The children’s book, “C’mon Utah!”, sets the lyrics from the new song of the same name to illustrations by the artist Julio Cotto. It is an inspirational story, set in the future aftermath of the building and subsequent destruction of the southern border wall. The separated and displaced families are figuring out how to start to put the pieces back together. Communities form to organize and support each other. The parents in these communities tell stories to lift the children spirits and maintain hope through sadness and despair. One such story is about a magic horse named Utah who has the power to help to reunite them with their families on the other side of the devastation. The book is intended as a conversation starter for parents and children to discuss immigration and diversity.
Trent and Hearst have learned to juggle their busy schedules by relying on each other as well as their team, and by seizing every chance for efficiency. They realized one such opportunity by building a modest studio at home, which is where they began to record By Blood in May of 2018. The new space in their back yard provides a sanctuary where their gear can remain at the ready, a luxury conducive to their creative process—especially when sharing a home with kids.
By Blood’s ten songs are vignettes that focus on vulnerable, human characters laid bare, while the textures are gritty, sweeping, and profound. These are tales of inherently good yet incomplete people whose faults are on the table in plain sight, a trait that endears the subjects to the listener and that the songwriters recognize in themselves.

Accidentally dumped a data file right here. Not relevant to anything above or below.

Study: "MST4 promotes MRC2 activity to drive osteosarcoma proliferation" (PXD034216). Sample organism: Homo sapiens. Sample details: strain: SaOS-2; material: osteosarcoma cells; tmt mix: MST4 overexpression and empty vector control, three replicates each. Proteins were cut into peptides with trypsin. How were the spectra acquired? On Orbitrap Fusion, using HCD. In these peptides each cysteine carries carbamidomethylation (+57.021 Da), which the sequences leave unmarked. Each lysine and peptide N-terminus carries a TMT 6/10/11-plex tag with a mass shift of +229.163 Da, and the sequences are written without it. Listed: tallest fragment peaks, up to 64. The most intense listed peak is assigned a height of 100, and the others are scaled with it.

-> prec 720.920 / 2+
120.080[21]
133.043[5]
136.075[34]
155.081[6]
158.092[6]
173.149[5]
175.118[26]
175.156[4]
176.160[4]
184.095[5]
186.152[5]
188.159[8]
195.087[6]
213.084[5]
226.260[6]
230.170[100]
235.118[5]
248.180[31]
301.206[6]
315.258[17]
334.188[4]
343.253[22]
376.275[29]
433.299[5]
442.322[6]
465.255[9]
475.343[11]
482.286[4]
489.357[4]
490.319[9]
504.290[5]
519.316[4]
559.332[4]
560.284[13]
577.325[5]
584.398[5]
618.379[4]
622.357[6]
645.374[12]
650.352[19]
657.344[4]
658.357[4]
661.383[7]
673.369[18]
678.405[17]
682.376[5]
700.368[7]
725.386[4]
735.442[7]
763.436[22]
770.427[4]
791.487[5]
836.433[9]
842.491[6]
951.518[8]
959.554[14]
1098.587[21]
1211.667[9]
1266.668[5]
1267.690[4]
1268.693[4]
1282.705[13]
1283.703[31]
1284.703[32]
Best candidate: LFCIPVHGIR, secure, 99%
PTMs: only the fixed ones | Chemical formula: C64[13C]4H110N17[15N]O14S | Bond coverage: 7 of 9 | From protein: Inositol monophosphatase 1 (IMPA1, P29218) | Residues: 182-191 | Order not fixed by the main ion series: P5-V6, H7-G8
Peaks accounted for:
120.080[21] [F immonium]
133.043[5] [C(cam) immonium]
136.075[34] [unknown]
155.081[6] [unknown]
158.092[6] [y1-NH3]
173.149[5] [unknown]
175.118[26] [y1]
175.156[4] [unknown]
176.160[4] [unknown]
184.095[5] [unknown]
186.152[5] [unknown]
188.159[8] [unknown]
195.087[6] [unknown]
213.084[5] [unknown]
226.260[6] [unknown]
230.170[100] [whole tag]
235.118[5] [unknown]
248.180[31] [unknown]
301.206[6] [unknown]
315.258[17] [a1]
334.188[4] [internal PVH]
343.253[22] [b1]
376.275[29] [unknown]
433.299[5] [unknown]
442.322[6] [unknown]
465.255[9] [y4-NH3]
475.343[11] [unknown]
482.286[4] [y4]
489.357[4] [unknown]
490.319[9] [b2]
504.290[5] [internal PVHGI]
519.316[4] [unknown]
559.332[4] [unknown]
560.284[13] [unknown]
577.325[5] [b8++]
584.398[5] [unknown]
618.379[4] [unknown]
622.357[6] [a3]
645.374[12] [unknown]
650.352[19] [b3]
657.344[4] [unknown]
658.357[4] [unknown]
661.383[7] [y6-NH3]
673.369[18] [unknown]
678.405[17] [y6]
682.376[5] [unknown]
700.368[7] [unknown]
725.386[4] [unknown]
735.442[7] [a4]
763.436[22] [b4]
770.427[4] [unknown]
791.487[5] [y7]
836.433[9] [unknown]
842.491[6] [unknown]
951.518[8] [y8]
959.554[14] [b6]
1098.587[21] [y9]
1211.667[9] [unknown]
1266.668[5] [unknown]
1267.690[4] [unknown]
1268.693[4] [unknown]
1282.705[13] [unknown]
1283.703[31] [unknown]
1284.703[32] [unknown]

The first single “The Wire” is about accepting your own faults and learning to say you’re sorry. Its stylishly minimal verses and wall of sound chorus recall some raw, girl-group era drama as well as timeless rock and roll. As the gorgeous, dark lullaby of the title track brings the album to its end, the beautiful, cinematic journey of By Blood has left its mark.
And so, bound by blood, by sweat, and by love—of creativity, craft, and family—Shovels & Rope are coming out swinging. From the bind in their band name itself to the shared life they have built from scratch, it’s clear that Trent and Hearst are in constant pursuit of their best selves—together.
The Rounder Records debut from Amythyst Kiah, Wary + Strange marks the glorious collision of two vastly different worlds: the iconoclastic alt-rock that first sparked her musical passion, and the roots/old-time-music scene where she’s found breakout success in recent years, including recognition from Rolling Stone as “one of Americana’s great up-and-coming secrets.” Along with tapping into the vibrant musicality she honed in part through her studies in East Tennessee State University’s Bluegrass, Old Time, Country Music program, the Chattanooga-bred singer/songwriter expands on the uncompromising artistry she’s displayed as a member of Our Native Daughters—an all-women-of-color supergroup whose Kiah-penned standout “Black Myself” earned a GRAMMY nomination for Best American Roots Song and won Song of the Year at the Folk Alliance International Awards.